Too far to walk?

by research adviser Tiffany Lam

Here is a question that recently came through our Safe Routes to School listserv: How far is “too far” to walk? If we want to get more children and teenagers to walk to school, what is the optimal distance between home and school so that walking seems like an attractive and feasible choice? Most Safe Routes to School practitioners agree that a half mile is as far as most kindergarteners will walk happily, a mile is a reasonable length for older elementary school kids, and that 1.5 miles is an acceptable distance for high schoolers. While these are generally accepted guidelines, there are nuances that make this answer more complex than just the number of miles or kilometers to walk, or the number of minutes it would take to walk a certain distance.

One reason for the complex answer is that “walkable” means different things to different people. What we mean by “walkable” is what a reasonable number of people of a given age will walk to get to a given activity or destination. Whether a distance is “walkable” or not depends on, among other factors, how taxing it will be to walk, what one’s options are, how normal walking is as a behavior in a particular community, how enjoyable the walk is, and the destination. Safe Routes to School practitioners can influence many aspects of walkability to increase the number of people walking, including perceptions of how walkable a route is and individual attitudes toward walking.

Here’s what research tells us about perceived acceptable walking distances to school. One study in Belgium found that the walkable distance to school varied based on age: For children aged 11 or 12, 1.5 kilometers (~.9 miles) was a walkable distance. For teenagers around 17 or 18 years old, the walkable distance was two kilometers. Another study in the United Kingdom similarly found that walkable distances varies across age groups and increases with age. For ten year olds, roughly 1.4 kilometers (~.9 miles) is a walkable distance. For 11-year olds that distance increases to about 1.6 kilometers (~1 mile). For 14-year olds, it is about 3 kilometers (~1.9 miles). Meanwhile, a study in Ireland found that 2.4 kilometers (~1.5 miles) was considered an appropriate walking distance to school for teenagers between 15 and 17 years old.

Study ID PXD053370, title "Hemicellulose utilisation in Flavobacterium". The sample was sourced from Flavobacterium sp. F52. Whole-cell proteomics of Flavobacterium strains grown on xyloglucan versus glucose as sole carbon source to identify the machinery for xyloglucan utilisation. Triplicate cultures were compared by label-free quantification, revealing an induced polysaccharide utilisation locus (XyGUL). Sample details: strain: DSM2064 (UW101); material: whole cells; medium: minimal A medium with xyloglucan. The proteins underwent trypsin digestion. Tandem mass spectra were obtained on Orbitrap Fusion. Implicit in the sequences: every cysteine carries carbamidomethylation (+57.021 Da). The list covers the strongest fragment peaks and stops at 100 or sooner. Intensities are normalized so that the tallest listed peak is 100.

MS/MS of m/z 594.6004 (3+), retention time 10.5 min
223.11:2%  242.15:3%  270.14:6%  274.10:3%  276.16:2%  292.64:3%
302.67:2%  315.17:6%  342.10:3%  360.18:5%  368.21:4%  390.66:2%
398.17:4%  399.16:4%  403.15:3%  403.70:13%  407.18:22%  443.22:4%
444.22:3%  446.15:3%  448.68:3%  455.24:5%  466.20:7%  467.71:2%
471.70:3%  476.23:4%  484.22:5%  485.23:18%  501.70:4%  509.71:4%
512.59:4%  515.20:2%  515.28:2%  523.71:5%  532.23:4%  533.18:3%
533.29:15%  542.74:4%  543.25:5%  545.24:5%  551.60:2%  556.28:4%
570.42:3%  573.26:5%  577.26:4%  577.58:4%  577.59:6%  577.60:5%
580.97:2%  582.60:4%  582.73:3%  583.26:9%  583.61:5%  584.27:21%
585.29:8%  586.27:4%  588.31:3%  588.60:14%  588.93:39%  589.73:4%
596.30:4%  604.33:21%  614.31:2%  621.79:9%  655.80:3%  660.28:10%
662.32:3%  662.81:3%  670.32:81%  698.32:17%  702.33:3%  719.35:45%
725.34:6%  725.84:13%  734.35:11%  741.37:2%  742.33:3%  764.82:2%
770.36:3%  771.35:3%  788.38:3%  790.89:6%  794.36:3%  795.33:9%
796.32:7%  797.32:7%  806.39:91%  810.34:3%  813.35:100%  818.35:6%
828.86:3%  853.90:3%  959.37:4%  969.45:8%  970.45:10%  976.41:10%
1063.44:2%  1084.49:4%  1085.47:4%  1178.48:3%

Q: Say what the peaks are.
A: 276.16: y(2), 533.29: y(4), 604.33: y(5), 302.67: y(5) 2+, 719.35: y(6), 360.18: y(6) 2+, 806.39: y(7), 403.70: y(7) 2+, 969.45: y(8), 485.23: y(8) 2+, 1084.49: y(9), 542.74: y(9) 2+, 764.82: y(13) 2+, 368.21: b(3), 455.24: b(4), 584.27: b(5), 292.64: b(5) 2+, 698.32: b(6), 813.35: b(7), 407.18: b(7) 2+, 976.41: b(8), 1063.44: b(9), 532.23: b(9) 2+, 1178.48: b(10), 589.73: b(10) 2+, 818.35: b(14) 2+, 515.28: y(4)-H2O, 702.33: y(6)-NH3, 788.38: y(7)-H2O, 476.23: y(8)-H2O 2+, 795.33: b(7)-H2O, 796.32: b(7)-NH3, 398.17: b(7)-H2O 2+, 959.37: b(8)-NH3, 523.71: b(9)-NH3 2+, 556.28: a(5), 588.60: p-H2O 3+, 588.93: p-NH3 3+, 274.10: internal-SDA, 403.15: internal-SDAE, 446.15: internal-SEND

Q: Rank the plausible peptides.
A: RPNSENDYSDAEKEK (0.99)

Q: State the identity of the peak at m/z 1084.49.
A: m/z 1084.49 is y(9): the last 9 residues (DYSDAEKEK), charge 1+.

But quantifying distance is not enough to tell us how far is too far for children to walk to school. Sometimes places may seem far even though they are not actually that far away. We all have probably walked down, or at least can picture walking down, a street where there isn’t much going on besides a lot of fast-moving car traffic. A five-minute walk can feel like a five-hour walk if there’s nothing interesting to look at, if no one else is walking, and if the noise and fumes from passing cars just makes it unpleasant.

Individual attitudes towards walking, parents’ attitudes towards walking, parents’ perceptions of safety, socioeconomic background, and aspects of the built environment contribute to our perceptions of how far is too far. Studies show that parental perceptions of safety impact whether children walk or cycle to school. Parents of smaller children tend to worry more about road traffic dangers, like traffic volume and dangerous intersections, while parents of adolescents tend to worry more about crime and distance to school.  

Our attitudes towards walking and how normal walking seems also influence what we perceive as too far to walk. Research suggests that what is a walkable distance to school can be in the eyes of the beholder. A study in Austin found that even if children lived in the same or similar locations, children who walked to school were more likely to report that school was close enough to walk to, while children who were driven to school were more likely to think school was too far to walk to. To a large extent, it depends on whether children and their families already walk often, consider walking an acceptable everyday mode of transportation, and enjoy walking.

While distance to school certainly plays a role in students’ ability to walk there, these research studies suggest that we have an opportunity to support more kids to walk to school by adding a supplementary question to “how far is too far to walk?”. We should also be asking, How can we make walking to school seem like a doable, enjoyable, safe, and everyday thing to do?  By focusing more on educational and encouragement efforts, we can make walking to school seem like an attractive, if not the most attractive, option.